An introduction: Who’s this Baz bloke then? What’s his problem?

Baz?  Yep that’s me – a happy go-lucky bloke (on the inside), lives in London, has lived in Scotland, holds a degree in Psychology, works in social research, and dreams of being a writer.

Problem?  Well, I’ve had Obsessive Compulsive Disorder (OCD) since about the age of 15.  Known that’s what it is since I was 22 years old, after it had gotten so bad over the prior two years that I thought either I was going mad entirely, or that it was all real – this mess and horror in my head were right, real, that the thoughts intruding into my ‘normal’ mind were exactly who and what I was, and that was the way it would always be until, well, I killed myself.  This situation had led me to successive doctors appointments (I was actually hoping that they were going to find a blood clot or tumor or something in my brain and have to cut it out) and eventually to a psychiatrist.  I explained, with a sense of exhausted hopelessness, the weird, abstract thoughts reducing my conscious existence into a devastated war zone, believing that he’d never get what I’m going on about… Then was taken aback with a stunned relief I cannot nearly explain when he told me ‘oh yes – we know what this is.  We can get this sorted out’!

To hear that a professional doctor finally understood what I was experiencing, that it was an actual thing; that something could be done, I could be helped, treated, made to feel better, have my normal thoughts back and be ME again – just that revelation in itself made such a difference before even getting started.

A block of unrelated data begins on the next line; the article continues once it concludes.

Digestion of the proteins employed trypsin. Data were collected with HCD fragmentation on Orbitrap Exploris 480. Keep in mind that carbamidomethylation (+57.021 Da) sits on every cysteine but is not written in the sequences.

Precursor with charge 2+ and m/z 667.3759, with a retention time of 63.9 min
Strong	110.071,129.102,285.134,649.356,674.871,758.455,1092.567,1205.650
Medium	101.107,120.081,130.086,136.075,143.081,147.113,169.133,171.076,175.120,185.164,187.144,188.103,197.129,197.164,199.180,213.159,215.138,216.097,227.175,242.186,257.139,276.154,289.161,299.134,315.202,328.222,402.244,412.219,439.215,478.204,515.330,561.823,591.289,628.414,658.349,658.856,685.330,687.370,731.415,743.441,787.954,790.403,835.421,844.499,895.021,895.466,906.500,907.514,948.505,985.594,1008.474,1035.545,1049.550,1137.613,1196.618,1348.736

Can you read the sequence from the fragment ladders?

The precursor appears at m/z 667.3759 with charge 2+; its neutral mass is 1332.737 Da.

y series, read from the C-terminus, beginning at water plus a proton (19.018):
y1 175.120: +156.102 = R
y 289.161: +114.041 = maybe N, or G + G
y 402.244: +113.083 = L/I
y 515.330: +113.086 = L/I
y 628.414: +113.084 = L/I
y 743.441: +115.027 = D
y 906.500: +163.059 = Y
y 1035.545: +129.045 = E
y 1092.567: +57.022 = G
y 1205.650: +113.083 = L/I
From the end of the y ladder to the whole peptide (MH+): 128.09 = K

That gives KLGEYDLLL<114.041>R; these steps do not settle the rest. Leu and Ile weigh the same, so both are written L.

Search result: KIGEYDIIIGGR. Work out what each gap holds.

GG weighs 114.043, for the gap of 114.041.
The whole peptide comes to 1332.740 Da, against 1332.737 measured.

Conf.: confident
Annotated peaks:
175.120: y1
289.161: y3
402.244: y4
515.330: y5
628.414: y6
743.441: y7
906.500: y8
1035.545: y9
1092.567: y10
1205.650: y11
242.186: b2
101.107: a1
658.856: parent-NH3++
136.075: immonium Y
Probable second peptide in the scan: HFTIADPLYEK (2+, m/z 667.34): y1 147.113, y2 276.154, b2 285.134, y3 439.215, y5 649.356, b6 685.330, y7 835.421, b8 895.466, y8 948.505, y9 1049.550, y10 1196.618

Through frequent psychiatrist appointments and medication, my initial recovery was rapid.  In the 20 or so years since then I’ve had a see-saw relationship with this screaming OCD bastard (I’ve heard some fellow sufferers call it the devil; my current CBT therapist and I recently christened it ‘Donald Trump’!)  On the whole, I’ve managed it well.  Most of the time I’ve felt ok – clean in my mind – able to manage this thing when it lurks in the background.  But it has returned, it does return.  Usually in what I myself describe as ‘discrete episodes’ that last anything from a couple of weeks to three or four months at a time.  These periods are the worst in my life.  My mind is no longer clean, but an irradiated, contaminated mess, the screaming thoughts dominating my existence. Through various changes in medication, consultation, counselling, one brief stay in a psychiatric facility, and learned management, these periods pass.  Then I feel ecstatic, and can happily return to the normal stresses of everyday life!  In the past decade major ‘episodes’ have become fewer, with bigger gaps between – 2, 3 years even.

Well, that’s a great story Baz, thanks for sharing, but… oh, wait, sorry – not finished yet?  Going to start a whole blog about all this?  Why’s that then?  Well, stay tuned for the next thrilling installment to find out – why, in fact I never wanted to write a blog about my mental health, and why, I feel, writing a blog about my mental health is actually quite important.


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